Whilst we may have bemoaned in the past the lack of access to some of the West End’s most challenging offerings, London’s National Theatre goes a long way to rectifying the problem with its series of filmed plays.
Frankenstein is one such play, adapted by Nicholas Dear from Mary Shelley’s famed novel. Danny Boyle, despite having his roots in theatre, directs with the keen eye of a filmmaker, with stunning visual effects. Mark Tildesley’s set design is quite astonishing, with a house rising from the depths of the Olivier theatre, birds flying from treetops…a complete train (perhaps a little indulgent given its use) appearing on tracks and rain falling on a narrow strip of grass which grows before our eyes. The lighting is simply superb – a canopy of individual bulbs like a giant spaceship watching the action – reminiscent of Close Encounters or Childhood’s End. Dear and Boyle have expanded on Shelley’s themes of rejection, social injustice and disparity and even hypocrisy and the nature of class, and the story seems incredibly pertinent now with science and technology making creation itself (beyond cloning) breathtakingly imminent.
The supporting cast is certainly more than adequate, with Karl Johnson giving a lovely performance as the blind exile who is mentor and teacher to the creature; but it is the two stars, Benedict Cumberbatch and Jonny Lee Miller, two of the finest actors living, that transport us and cause us to catch our breath in both shock and admiration. Though they alternate the roles of Frankenstein and The Creature, at the performance I saw Cumberbatch was The Creature and Miller the scientist.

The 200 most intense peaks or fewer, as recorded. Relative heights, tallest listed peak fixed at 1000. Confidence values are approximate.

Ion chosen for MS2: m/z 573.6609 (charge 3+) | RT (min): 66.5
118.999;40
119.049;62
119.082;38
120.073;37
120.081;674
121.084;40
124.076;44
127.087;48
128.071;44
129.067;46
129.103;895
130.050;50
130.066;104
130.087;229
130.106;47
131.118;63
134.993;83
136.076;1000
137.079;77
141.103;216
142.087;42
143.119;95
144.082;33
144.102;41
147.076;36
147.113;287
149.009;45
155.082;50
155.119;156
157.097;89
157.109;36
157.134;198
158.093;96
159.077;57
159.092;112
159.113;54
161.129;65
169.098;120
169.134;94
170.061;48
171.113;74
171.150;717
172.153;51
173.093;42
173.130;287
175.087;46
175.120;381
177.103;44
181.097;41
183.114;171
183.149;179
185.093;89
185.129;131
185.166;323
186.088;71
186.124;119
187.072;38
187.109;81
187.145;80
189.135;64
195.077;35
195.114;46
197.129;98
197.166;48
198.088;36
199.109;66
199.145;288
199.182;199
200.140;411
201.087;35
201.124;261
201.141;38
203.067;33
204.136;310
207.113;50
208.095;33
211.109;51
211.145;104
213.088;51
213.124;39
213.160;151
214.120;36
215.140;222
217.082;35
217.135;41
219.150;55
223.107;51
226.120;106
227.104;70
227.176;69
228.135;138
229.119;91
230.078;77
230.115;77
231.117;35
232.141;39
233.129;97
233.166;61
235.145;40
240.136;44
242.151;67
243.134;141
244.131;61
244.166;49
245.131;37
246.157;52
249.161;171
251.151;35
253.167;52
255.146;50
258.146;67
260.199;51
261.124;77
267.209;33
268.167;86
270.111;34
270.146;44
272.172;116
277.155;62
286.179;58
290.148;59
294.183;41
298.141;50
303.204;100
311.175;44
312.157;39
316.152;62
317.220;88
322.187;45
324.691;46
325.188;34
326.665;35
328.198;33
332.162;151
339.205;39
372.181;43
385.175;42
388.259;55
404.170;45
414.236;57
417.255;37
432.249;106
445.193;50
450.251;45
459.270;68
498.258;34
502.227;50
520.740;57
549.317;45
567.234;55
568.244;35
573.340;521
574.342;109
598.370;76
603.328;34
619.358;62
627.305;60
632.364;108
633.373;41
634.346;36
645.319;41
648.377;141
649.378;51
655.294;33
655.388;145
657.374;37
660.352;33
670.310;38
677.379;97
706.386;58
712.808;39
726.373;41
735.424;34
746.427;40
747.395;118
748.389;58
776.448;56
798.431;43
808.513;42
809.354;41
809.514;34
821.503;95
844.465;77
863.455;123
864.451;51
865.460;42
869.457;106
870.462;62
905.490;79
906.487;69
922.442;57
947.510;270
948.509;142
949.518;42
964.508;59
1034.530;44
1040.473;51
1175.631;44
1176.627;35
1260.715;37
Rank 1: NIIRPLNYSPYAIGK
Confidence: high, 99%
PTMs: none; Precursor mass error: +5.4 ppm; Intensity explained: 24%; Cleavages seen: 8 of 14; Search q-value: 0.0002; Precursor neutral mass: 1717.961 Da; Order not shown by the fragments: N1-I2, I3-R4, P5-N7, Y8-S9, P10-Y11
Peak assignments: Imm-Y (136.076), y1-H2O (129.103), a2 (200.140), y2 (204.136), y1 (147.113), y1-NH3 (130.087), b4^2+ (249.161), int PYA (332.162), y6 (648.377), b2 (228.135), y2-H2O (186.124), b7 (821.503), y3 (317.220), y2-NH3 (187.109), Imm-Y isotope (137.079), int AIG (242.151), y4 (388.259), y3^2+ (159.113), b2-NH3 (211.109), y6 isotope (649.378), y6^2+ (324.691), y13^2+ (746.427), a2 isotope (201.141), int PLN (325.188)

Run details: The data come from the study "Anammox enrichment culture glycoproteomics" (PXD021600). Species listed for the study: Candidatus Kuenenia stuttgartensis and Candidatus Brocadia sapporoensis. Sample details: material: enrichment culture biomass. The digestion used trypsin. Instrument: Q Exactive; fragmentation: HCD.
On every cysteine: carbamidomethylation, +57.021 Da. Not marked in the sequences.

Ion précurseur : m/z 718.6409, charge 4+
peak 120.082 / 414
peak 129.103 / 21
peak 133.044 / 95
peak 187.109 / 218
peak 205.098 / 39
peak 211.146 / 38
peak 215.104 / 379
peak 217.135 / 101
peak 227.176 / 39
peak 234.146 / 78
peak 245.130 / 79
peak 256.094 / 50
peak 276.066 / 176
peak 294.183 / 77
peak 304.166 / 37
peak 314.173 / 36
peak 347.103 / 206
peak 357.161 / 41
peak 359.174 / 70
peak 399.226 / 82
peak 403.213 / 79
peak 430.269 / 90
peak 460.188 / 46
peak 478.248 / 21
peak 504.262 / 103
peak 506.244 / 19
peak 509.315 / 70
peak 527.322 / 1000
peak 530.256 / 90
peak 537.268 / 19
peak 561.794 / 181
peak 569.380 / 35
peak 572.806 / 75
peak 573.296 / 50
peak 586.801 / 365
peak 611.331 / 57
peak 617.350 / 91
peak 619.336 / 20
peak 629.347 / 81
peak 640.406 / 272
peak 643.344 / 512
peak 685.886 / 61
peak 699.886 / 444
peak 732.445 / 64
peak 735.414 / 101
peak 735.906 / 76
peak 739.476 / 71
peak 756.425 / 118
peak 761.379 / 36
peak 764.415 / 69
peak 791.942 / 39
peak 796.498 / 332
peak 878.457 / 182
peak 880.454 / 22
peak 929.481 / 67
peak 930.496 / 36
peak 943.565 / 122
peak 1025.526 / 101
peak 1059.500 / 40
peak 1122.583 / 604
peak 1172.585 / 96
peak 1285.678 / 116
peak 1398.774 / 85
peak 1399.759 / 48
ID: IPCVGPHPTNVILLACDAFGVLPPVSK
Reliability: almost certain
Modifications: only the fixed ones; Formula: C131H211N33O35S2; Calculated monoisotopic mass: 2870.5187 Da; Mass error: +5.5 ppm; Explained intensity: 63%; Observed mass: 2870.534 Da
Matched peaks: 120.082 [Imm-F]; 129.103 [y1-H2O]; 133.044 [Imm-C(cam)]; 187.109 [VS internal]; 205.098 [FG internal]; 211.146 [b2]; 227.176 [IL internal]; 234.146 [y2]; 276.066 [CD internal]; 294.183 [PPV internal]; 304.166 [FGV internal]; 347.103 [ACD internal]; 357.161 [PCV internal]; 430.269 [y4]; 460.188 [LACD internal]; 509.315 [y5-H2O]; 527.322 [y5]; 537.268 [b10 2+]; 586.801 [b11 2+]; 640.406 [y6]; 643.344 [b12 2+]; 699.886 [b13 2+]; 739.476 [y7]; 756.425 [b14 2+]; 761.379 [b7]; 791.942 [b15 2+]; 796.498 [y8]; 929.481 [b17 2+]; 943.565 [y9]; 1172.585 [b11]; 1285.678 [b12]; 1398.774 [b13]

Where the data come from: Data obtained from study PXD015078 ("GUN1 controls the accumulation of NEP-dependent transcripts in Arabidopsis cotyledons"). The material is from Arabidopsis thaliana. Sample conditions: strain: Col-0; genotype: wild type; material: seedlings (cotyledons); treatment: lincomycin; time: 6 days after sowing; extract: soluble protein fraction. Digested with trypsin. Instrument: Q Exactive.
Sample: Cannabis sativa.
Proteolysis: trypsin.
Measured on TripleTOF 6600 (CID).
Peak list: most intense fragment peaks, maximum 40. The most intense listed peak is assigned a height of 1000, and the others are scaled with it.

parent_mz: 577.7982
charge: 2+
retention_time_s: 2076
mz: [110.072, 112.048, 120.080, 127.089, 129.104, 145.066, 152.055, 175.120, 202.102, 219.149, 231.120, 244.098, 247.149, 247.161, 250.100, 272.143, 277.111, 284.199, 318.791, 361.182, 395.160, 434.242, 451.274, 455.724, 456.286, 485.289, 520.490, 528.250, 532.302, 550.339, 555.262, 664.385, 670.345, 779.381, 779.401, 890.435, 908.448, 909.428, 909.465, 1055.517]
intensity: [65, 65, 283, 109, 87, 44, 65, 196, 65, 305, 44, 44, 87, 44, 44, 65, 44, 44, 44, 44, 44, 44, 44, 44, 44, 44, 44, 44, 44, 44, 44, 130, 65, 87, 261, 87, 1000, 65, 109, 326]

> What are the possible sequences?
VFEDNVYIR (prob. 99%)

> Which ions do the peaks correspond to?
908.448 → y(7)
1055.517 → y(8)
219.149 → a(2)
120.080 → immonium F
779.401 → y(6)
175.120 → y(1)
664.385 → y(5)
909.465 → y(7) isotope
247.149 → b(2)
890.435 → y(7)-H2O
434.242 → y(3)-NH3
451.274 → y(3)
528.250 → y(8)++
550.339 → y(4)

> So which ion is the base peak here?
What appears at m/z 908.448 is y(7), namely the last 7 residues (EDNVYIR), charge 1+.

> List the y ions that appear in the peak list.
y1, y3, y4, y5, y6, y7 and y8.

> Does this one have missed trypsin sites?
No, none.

There are no words to describe the first fifteen minutes of the play as The Creature, mute and barely alive, takes us through an accelerated curve of evolution. Cumberbatch is extraordinary; sometimes almost clown-like, at others a new-born foal trying to stagger to its feet. He appears double jointed and his wrists and ankles seem to bend the wrong way. We are captivated as we would be by a new-born baby suddenly walking so soon after birth. His physicality is matched by his emotional development. Cumberbatch gives The Creature a humanity, intelligence and dignity that draw our compassion and allow us to share the astonishing journey he embarks on. We almost weep when he says plaintively “I am lonely” or quotes Milton’s Paradise Lost; and yet the actor never allows us for a moment to forget the menace in the creature, the unpredictability of the monsters we create turning against us.
Jonny Lee Miller, always a dynamic actor, is the Scientist who abuses his power – the flip side to the creature. He is stunning and the relationship between the two is so symbiotic, so entrenched, it is like watching two aspects of the same character. The new ending, where the two seem destined to follow each other for eternity into a green ice wasteland of the North Pole, has elements of Dante’s Inferno…though here the eternal damnation is the freezing wasteland rather than the fiery pit. There is even a music underscore by the Underground, used for emphasis.
This is theatre of the highest order, superb in all aspects and this short return season is by popular demand and ends this weekend. See it at least once, but preferably twice. Cumberbatch and Miller will amaze you.
Photo by Catherine Ashmore.